WELLINGTON, Jan 12, (AFP): New Zealand and Pakistan both have the opportunity to vault to the top of the Twenty20 world standings over the next 10 days, according to the congested rankings released on Tuesday.
Although they start their three-match series in Auckland on Friday with Pakistan ranked sixth and New Zealand seventh, they are equal on 114 points.
But with only four points separating the top seven teams, if either side can win all three matches they will replace the West Indies at the head of the table, the International Cricket Council (ICC) said in a statement.
If the series is settled 2-1, then the winner will leapfrog South Africa to fifth position.
The New Zealand-Pakistan series features the return to international cricket of convicted Pakistani spot-fixer Mohammad Amir who has served a jail term and five-year ban from the game.
However, the New Zealanders, fresh from a 2-0 Twenty20 series win over Sri Lanka, maintained that the appearance of Amir was not an issue.
With a number of Twenty20 Internationals to be played in the lead up to the ICC World Twenty20 India in March, there is likely to be plenty of reshuffling at the top of the world rankings.
The biggest player movements in the latest list are Afghanistan’s wicketkeeper-batsman Mohammad Shahzad and fast bowler Dawlat Zadran who both make the Twenty20 top 10.
Shahzad has jumped 12 places to eighth on the batting list after scoring 151 runs in two matches against Zimbabwe, while Zadran claims the bowling eighth spot after claiming five wickets in the same series.
Meanwhile, an alleged fixing approach to Hong Kong’s Irfan Ahmed is a “warning” for other emerging teams, the territory’s cricket chief said Tuesday.
Tim Cutler, chief executive of the Hong Kong Cricket Association, told AFP that associate, or non-Test playing, members of the International Cricket Council (ICC) were particularly vulnerable to match-fixers.
He was speaking after all-rounder Ahmed, 26, a former Hong Kong player of the year, was charged and provisionally suspended by the ICC for failing to report an alleged fixing offer.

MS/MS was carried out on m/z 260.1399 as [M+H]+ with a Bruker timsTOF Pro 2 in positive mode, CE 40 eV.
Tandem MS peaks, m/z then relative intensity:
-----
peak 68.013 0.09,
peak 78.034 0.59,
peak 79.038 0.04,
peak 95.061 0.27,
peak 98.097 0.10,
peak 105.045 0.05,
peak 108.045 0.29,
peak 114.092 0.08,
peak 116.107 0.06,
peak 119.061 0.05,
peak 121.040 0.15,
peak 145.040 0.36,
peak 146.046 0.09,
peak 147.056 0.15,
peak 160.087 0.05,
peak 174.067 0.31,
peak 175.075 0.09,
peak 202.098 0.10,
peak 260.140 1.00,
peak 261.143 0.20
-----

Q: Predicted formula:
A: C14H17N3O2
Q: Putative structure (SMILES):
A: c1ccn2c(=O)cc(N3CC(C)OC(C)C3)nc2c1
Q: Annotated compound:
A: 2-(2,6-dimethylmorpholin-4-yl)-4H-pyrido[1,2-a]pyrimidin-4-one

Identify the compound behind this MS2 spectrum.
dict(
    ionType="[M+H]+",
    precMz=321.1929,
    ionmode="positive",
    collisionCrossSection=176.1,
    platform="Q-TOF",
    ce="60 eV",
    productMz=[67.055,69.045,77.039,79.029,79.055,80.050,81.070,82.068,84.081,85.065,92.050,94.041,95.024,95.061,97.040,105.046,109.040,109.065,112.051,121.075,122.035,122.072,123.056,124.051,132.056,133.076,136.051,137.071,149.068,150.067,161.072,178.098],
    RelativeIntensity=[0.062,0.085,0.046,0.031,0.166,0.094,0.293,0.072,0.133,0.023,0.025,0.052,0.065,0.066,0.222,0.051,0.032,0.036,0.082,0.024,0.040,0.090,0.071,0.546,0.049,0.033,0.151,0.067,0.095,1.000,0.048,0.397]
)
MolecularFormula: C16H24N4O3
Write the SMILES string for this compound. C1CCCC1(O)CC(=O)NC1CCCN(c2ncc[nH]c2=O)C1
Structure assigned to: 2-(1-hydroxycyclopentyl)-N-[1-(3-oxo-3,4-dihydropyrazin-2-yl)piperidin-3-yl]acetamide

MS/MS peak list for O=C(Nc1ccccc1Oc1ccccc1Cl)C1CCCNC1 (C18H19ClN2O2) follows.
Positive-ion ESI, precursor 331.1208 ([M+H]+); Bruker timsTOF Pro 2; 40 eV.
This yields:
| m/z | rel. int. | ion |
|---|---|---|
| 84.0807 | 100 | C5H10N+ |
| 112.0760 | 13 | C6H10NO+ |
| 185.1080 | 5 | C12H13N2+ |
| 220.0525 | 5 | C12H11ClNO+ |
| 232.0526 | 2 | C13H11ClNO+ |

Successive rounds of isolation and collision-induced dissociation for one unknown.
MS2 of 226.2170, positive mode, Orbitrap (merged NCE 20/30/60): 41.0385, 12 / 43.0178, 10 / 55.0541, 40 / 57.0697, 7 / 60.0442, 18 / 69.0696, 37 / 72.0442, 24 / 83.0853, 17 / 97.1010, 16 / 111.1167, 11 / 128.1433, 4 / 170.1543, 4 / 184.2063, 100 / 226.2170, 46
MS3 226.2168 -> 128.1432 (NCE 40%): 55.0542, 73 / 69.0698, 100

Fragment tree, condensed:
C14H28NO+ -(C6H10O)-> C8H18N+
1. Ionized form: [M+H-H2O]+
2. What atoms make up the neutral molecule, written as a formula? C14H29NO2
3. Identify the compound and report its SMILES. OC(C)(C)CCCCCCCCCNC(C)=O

Ahmed, who was slated for Hong Kong’s squad for the World Twenty20 championship in India in March, faces a ban of between two and five years if found guilty.
Cutler said associate cricket nations, which cannot pay their players as well as Test sides, were particularly susceptible to bribery and the “underbelly of the dark chapter of cricket”.
“Any player in associate cricket is (vulnerable) only because of the disparity between, from the money point of view, what can be offered by an unscrupulous agent of a bookie or beyond versus what the top-tier players are earning,” he said.
Cutler added: “Three years ago these guys were genuine amateurs, only ever paid allowances and reimbursed travel costs to go and compete for Hong Kong.
“It’s a warning to all up-and-coming cricketers and emerging cricket nations… it’s really a threat to the soul of our sport.”
The charge under the ICC’s anti-corruption code is the latest to arise from wide-reaching investigations into illegal bookmaking networks by the world body’s anti-corruption unit.
According to Australia’s Fairfax Media, Ahmed was approached by former Pakistani cricketer Nasem Gulzar, one of the alleged match-fixers accused of paying former New Zealand batsman Lou Vincent to deliberately underperform in county matches in England.
Kevin Egan, Ahmed’s Hong Kong-based barrister, downplayed the charge against the cricketer, who has featured in six ODIs and eight T20 internationals.
“(Gulzar) was like a father figure to him and (Ahmed) was approached with a corrupt offer which he rejected. But the only criminality alleged against him by the ICC was simply having failed to report that approach,” Egan was quoted as saying.
“At the moment we’re in negotiations with the ICC and those negotiations have not yet concluded. I expect that within the next couple of weeks we will have come to a conclusion.”